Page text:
Tuesday 21 November 2017

KBC eyes rebound in home loans market despite losses

KBC chief executive Johan Thijs presents the Belgian banking and insurance group's 2012 full year results in Brussels
KBC chief executive Johan Thijs presents the Belgian banking and insurance group's 2012 full year results in Brussels

Donal O'Donovan and Colm Kelpie

KBC Ireland advanced less than €100m in new home loans last year but plans to re-emerge as a significant lender as it rolls out new branches in Cork, Limerick and Galway.

Losses at KBC Bank Ireland widened last year to €306m. Loan impairment costs, or write-downs, increased to €547m, from €510m in 2011.

The Irish loss is in contrast to profits at the bank's Belgian parent.

After years of losses, the Irish business is expected to at least break even next year and show a profit in 2015, the head of KBC Bank in Ireland, John Reynolds, said.

Arrears are expected to peak this year after the rate at which new mortgages were getting into trouble slowed "dramatically" over the course of last year, according to KBC.

Mr Reynolds said he accepted criticism from the Central Bank that lenders were slow to respond to the mortgage crisis, but added action was now being taken.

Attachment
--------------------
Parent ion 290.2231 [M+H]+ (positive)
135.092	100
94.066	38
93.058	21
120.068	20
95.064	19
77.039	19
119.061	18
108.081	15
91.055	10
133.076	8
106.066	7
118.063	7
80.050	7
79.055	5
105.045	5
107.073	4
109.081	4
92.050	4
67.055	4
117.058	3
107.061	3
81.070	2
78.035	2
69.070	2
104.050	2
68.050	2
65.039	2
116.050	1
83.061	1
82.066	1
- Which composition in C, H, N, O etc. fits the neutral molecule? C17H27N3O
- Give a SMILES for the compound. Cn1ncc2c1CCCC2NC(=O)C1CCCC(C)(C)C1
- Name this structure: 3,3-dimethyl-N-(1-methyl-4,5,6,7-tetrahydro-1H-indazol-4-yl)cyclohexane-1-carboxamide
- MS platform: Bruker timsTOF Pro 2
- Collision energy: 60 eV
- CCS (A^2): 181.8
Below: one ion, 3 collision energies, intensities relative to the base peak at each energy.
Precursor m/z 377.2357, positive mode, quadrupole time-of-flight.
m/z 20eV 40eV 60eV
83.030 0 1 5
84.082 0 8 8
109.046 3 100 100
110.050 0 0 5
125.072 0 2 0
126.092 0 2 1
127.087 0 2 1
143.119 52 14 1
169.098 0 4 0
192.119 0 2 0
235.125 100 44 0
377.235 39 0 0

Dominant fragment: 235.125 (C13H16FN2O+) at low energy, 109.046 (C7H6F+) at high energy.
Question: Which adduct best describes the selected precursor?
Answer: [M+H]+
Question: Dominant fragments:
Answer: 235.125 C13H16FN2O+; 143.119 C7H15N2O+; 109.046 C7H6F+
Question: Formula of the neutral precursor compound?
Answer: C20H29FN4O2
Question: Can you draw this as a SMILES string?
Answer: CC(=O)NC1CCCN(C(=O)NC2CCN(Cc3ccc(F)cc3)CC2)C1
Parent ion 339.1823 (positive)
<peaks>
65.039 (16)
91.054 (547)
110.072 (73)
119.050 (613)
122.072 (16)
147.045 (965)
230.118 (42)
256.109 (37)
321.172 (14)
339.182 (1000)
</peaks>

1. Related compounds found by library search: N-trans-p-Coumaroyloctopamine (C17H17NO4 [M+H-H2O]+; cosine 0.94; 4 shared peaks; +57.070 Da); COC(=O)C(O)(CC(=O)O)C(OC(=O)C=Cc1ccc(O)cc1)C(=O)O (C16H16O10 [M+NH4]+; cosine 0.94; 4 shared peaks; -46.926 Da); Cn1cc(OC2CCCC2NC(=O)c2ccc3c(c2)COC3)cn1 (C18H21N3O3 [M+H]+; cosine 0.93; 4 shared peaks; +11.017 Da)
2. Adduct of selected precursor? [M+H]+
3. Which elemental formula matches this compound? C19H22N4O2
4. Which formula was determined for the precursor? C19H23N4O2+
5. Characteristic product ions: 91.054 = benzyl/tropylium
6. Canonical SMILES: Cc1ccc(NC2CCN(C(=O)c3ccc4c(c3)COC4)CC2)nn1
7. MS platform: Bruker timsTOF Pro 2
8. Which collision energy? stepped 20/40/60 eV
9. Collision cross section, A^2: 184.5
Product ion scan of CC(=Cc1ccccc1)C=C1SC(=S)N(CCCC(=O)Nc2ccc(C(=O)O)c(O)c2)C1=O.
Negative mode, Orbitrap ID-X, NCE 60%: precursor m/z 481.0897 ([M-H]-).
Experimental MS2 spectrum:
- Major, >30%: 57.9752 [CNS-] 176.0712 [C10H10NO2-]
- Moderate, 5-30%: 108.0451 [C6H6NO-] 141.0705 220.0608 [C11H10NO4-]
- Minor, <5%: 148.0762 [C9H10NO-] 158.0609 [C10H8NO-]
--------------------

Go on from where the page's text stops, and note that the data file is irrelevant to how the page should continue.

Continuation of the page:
KBC has agreed 10,000 individual arrangements with troubled mortgage holders, he said.

Around 200 of the bank's 700 staff are now dedicated to working on troubled mortgages.

The bank aims to keep as many people as possible in their homes, by restructuring their debt, he said. Repossessions will rise, but mainly from the buy-to-let mortgage sector, he said.

Some 29pc of KBC's €3.2bn of buy-to-let mortgages are in trouble compared to 17pc of its €9.3bn of home loans.

The bank is not in favour of "debt forgiveness" but some debt will not be recoverable, he said. The bank aims to reclaim its traditional 10pc share of the home loan market as the economy stabilises, he said.

Meanwhile, deposits held by Irish banks covered by the state guarantee remained largely stable last month.

The Department of Finance said deposits were at €154.3bn, down 0.9pc or about €1.4bn.

Banks' borrowings from the ECB by the state-covered banks – excluding the now defunct IBRC – declined by €0.7bn, or 1pc, during January.

This was attributed to AIB and Permanent TSB raising €1.1bn in new funding from capital markets.

AIB raised its money by issuing new "covered bonds" for the second time in three months. Permanent TSB raised €600m in a private deal from a UK bank. The debt is secured on UK mortgages.

The dependence of banks on ECB funding is now at its lowest since September 2008 – the month the now infamous guarantee was introduced.

Irish Independent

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